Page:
There are two holidays out here on the East Coast that are a much bigger deal than they usually are anywhere else in the country, including my section of the Midwest.
The first is Columbus Day, which is celebrated where I come from with a day off from work for public employees but not much else in the way of fanfare. Even most schools are open since fall break takes precedence. When I moved out here I was actually a little shocked at the pomp that accompanies Columbus Day, since many Native American people’s relationship with the holiday is understandably very negative. But Columbus was Italian, and a large number of Italian-Americans, also understandably, take a lot of pride in that.
The second is St. Patrick’s Day. Now, obviously St. Patrick’s Day is pretty widely and loudly celebrated in this country. Heck, there are more Irish-Americans than there are people living on the Emerald Isle. The Midwest is no exception. Irish-Americans are the most populous ethnic group in Chicago, and the Chicago River is died green every year in celebration of that fact. Another great body of water-dying tradition happens in my native Indianapolis: The White River Canal, which breaks off from the White River on Indy’s near-east side and runs all the way through the northern suburbs, gets its annual dose of green the Friday before the parade.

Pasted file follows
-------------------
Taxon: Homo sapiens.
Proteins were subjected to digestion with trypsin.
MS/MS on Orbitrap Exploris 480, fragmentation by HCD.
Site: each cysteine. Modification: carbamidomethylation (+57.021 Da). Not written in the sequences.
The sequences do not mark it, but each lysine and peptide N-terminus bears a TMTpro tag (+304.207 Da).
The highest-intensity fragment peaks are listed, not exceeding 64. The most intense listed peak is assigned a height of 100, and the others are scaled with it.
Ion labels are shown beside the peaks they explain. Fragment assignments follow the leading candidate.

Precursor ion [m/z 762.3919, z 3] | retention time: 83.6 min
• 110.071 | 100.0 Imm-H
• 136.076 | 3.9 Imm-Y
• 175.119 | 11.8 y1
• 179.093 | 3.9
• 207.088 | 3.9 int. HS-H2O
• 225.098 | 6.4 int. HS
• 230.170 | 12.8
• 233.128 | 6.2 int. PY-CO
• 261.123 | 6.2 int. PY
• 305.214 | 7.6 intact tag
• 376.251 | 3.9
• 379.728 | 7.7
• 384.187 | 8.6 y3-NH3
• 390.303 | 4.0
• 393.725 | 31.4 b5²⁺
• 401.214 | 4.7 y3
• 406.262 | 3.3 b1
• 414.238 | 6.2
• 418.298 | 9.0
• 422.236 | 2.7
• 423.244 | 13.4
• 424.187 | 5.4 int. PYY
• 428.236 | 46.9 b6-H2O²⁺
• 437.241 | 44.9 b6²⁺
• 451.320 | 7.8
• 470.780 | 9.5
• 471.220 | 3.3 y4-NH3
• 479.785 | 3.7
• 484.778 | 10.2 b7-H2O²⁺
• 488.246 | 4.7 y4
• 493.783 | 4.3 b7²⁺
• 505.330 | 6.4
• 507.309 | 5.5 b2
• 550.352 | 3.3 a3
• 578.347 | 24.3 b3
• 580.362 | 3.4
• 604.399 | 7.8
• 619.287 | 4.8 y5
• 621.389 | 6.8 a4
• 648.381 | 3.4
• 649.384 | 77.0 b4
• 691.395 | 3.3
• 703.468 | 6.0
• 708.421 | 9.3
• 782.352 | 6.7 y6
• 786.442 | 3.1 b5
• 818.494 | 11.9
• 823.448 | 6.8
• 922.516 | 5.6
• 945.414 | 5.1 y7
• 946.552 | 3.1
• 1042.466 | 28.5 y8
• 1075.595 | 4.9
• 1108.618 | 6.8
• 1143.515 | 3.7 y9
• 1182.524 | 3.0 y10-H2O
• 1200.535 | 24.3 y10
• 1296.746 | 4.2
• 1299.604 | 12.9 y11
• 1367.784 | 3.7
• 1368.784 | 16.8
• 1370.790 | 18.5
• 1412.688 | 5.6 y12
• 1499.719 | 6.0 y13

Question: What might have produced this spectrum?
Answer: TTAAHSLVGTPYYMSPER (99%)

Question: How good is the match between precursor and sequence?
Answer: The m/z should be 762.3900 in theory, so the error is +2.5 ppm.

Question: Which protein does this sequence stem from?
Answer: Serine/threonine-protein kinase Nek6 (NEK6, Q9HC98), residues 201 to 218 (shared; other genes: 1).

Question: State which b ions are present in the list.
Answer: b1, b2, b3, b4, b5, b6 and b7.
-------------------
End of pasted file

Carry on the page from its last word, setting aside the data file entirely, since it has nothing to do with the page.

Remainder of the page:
But because of obvious settlement patterns, the Northeastern and Mid-Atlantic states still have more Irish-Americans per capita than anywhere else in the country. While Boston officially boasts the longest-running St. Patrick’s Day celebration, New York City still sometimes claims it hosted the first official parade. Today, New York City definitely has the largest parade, both in terms of parade participants and attendees. Philadelphia is home to the third-longest running (or second-longest running, depending on who you talk to) parade in the United States, and Scranton’s parade, surprisingly, is another of the oldest and most well-attended.
I’m not sure Hartford’s parade rivaled any of its neighbors in terms of attendance, but it was a pretty serious affair. Drunk revelers lined the streets (of course, that’s no different than anywhere else), and the floats, bagpipers, firetrucks, etc. just kept coming for almost three hours. It’s been a while since I’ve gone to a St. Patty’s Day parade in Indy (and I’ve never been to one in Chicago) so take my conclusions with a grain of salt on this, but I’ve never seen so many public safety groups represented in one place before. Of course this tracks back to the historical makeup of most law enforcement organizations in America’s cities, but I swear every police and fire department in the Hartford metro area has an affiliated bagpipe corps. I’ve also never seen so many fife and drum corps – many of the schools and community organizations that marched had one of those.
And just when you think it’s over and it’s safe to park downtown again (my car was trapped for the duration of the parade because I unwittingly parked it near the route), the Max’s O’Hartford 5K starts up and you can’t even get out of downtown because all the streets are closed. Oh well, it was St. Patrick’s Day weekend – I didn’t need to be driving anyway.